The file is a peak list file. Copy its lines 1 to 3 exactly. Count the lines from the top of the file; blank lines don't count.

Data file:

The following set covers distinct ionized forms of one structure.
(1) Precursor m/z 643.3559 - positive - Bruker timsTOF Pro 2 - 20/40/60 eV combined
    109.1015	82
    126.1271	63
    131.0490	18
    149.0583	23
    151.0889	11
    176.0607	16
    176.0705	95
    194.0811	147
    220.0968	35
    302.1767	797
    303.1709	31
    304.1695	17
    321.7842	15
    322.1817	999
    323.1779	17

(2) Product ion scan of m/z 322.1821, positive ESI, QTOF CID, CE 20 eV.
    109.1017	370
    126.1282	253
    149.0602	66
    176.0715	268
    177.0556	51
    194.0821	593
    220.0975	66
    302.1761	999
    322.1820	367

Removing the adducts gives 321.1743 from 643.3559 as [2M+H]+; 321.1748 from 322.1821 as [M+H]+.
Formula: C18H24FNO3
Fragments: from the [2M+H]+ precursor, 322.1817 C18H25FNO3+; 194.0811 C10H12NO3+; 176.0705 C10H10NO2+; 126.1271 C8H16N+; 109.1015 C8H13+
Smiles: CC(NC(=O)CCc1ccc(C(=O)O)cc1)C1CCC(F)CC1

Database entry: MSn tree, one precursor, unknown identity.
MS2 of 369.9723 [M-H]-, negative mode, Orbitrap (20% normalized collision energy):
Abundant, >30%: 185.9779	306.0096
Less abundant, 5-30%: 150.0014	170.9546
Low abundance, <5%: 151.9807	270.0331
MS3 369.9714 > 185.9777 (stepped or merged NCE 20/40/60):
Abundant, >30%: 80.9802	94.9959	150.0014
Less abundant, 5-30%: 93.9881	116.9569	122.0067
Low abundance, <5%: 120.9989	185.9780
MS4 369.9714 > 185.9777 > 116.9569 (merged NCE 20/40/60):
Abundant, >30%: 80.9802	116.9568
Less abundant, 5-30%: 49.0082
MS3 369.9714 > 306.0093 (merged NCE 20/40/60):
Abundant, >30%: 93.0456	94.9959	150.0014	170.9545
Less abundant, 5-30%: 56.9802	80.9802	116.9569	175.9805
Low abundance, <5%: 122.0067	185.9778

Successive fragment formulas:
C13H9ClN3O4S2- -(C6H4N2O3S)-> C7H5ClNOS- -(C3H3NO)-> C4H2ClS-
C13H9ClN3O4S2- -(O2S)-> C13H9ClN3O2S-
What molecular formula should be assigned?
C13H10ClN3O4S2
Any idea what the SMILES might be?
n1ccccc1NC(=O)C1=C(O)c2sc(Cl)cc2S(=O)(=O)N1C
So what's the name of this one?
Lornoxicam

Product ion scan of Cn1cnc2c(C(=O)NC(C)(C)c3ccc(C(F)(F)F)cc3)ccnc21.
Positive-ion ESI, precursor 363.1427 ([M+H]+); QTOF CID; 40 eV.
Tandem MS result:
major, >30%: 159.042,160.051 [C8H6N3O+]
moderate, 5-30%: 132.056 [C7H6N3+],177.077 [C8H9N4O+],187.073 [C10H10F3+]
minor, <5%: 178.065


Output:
The following set covers distinct ionized forms of one structure.
(1) Precursor m/z 643.3559 - positive - Bruker timsTOF Pro 2 - 20/40/60 eV combined
    109.1015	82